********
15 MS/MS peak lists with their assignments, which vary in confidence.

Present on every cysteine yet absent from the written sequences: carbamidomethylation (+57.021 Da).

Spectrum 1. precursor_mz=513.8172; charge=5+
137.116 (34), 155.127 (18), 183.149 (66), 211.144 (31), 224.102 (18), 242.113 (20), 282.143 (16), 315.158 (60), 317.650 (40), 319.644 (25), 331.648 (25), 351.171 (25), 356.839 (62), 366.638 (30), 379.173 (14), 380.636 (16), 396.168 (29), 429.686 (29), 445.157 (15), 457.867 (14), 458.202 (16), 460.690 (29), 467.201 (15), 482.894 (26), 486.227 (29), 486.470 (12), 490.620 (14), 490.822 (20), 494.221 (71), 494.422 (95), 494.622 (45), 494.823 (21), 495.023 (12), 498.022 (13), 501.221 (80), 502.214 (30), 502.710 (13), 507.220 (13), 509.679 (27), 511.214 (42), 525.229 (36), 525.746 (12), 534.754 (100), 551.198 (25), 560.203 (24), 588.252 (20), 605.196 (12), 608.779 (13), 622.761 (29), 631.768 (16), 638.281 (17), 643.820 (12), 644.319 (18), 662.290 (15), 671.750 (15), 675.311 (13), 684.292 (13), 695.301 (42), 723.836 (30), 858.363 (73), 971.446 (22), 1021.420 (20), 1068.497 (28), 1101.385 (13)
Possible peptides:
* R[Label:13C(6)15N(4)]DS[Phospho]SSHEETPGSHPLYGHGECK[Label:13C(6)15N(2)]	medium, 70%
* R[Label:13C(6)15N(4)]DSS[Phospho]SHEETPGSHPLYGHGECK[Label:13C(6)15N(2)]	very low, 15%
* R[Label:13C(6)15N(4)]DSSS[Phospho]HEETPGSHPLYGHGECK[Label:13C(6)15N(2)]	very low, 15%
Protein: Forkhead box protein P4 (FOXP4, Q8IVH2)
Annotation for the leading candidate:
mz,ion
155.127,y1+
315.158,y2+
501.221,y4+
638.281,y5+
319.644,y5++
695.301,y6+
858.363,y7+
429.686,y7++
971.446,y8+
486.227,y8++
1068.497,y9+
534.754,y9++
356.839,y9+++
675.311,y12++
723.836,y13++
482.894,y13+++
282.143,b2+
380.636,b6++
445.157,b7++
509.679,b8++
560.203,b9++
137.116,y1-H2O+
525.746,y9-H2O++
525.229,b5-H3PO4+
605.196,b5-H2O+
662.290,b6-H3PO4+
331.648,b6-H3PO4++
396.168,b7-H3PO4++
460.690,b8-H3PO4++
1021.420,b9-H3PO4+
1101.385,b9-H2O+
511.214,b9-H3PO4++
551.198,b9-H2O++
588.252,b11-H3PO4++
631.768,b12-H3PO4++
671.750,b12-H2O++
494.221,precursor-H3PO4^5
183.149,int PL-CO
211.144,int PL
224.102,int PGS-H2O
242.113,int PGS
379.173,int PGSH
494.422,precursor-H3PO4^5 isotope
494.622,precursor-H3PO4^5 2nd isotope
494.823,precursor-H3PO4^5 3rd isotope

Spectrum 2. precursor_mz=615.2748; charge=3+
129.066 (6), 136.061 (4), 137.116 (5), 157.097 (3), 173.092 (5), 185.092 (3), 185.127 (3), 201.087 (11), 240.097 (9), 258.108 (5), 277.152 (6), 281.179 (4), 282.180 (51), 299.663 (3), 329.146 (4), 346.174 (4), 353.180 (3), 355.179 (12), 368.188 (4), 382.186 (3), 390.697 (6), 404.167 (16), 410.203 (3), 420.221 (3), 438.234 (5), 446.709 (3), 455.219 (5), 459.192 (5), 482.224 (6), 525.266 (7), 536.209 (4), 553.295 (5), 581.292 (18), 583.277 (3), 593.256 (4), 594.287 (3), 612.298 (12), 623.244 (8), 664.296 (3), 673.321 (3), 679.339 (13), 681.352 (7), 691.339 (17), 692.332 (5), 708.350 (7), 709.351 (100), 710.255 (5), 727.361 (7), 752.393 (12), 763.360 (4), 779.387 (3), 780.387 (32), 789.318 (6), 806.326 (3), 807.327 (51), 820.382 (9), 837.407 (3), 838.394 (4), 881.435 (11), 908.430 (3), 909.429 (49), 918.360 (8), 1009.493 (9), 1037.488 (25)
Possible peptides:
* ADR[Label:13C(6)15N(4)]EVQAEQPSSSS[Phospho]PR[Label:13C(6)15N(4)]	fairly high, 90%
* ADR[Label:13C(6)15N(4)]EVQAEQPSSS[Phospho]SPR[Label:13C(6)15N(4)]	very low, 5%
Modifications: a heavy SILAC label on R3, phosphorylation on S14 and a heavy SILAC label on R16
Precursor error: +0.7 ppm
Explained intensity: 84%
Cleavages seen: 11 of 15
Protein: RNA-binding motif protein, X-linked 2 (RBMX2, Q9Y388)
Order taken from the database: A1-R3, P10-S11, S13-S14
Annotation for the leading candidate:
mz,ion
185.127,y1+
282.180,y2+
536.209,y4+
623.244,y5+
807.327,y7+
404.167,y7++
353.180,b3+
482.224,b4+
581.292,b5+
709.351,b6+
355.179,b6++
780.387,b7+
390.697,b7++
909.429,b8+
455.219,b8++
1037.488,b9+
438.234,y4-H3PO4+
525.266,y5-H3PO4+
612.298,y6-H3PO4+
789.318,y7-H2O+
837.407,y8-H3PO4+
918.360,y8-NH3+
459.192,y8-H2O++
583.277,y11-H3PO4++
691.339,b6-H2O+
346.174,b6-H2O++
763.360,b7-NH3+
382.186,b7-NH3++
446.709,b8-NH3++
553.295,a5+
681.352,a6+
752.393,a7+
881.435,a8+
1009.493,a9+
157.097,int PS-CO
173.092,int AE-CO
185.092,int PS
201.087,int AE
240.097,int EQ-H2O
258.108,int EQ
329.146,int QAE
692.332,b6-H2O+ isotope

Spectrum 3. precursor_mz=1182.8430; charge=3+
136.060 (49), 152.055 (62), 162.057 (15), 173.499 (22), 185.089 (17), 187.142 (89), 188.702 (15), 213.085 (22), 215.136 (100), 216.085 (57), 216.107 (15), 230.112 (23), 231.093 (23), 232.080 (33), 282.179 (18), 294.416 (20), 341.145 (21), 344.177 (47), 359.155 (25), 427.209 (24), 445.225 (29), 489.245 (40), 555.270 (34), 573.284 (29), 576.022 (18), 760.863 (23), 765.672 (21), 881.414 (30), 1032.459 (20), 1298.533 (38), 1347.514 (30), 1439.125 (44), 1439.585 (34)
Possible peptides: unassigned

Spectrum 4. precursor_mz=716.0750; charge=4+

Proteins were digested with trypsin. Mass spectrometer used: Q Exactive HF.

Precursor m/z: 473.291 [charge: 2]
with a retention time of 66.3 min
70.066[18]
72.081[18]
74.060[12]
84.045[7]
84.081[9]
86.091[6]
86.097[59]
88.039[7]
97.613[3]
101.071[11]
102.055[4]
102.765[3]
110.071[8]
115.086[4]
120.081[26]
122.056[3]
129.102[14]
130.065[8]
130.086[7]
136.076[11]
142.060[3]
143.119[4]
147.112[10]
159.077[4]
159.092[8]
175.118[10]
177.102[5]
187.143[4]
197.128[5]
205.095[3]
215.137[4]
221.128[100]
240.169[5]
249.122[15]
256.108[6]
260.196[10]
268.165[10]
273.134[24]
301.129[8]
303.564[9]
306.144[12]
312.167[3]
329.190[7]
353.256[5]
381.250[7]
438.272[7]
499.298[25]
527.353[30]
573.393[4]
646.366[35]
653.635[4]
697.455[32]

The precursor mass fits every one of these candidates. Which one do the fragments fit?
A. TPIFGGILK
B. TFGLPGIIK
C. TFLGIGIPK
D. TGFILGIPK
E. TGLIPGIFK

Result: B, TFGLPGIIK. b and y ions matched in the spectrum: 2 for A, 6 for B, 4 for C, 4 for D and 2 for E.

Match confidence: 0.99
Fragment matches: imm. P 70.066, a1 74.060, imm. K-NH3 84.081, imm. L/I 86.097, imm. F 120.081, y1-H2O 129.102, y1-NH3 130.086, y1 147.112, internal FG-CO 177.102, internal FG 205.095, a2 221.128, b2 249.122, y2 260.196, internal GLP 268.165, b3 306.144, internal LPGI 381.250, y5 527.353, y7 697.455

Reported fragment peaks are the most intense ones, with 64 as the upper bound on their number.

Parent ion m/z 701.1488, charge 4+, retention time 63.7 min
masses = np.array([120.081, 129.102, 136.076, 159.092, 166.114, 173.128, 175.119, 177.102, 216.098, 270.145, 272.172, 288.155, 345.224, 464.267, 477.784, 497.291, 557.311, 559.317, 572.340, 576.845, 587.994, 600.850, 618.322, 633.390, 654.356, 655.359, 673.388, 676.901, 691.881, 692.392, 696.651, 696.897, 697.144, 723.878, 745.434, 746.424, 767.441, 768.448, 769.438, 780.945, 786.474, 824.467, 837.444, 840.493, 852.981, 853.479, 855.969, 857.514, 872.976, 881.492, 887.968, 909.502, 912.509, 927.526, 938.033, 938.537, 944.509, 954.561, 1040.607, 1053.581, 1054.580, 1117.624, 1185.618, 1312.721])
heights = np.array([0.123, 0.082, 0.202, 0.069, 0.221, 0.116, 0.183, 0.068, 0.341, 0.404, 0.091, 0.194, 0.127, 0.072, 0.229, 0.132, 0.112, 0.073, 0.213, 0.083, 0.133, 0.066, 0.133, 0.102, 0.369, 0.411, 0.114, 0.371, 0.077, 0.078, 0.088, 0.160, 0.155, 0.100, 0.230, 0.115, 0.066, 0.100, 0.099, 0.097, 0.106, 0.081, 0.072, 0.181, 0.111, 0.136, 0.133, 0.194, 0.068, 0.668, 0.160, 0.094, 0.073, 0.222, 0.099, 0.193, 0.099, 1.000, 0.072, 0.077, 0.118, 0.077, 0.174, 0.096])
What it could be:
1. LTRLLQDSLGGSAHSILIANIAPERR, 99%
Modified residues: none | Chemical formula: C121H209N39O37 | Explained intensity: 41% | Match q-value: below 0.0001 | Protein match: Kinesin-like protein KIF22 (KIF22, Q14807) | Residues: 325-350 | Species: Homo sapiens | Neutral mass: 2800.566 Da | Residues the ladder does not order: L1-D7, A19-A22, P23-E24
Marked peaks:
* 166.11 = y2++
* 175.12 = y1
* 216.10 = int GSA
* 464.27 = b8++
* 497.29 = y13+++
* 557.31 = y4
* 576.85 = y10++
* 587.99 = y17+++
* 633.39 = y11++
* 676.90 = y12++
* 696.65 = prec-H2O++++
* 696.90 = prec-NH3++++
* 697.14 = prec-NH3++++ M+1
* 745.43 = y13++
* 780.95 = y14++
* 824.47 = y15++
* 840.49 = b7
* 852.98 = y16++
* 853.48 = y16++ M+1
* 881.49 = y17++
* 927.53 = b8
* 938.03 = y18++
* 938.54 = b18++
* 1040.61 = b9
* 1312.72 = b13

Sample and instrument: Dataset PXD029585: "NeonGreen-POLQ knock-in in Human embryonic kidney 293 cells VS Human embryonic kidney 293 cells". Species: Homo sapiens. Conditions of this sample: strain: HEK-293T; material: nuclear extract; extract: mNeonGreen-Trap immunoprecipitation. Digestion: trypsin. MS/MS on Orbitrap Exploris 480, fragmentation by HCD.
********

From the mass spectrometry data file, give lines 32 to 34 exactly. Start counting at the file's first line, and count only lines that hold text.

560.203,b9++
137.116,y1-H2O+
525.746,y9-H2O++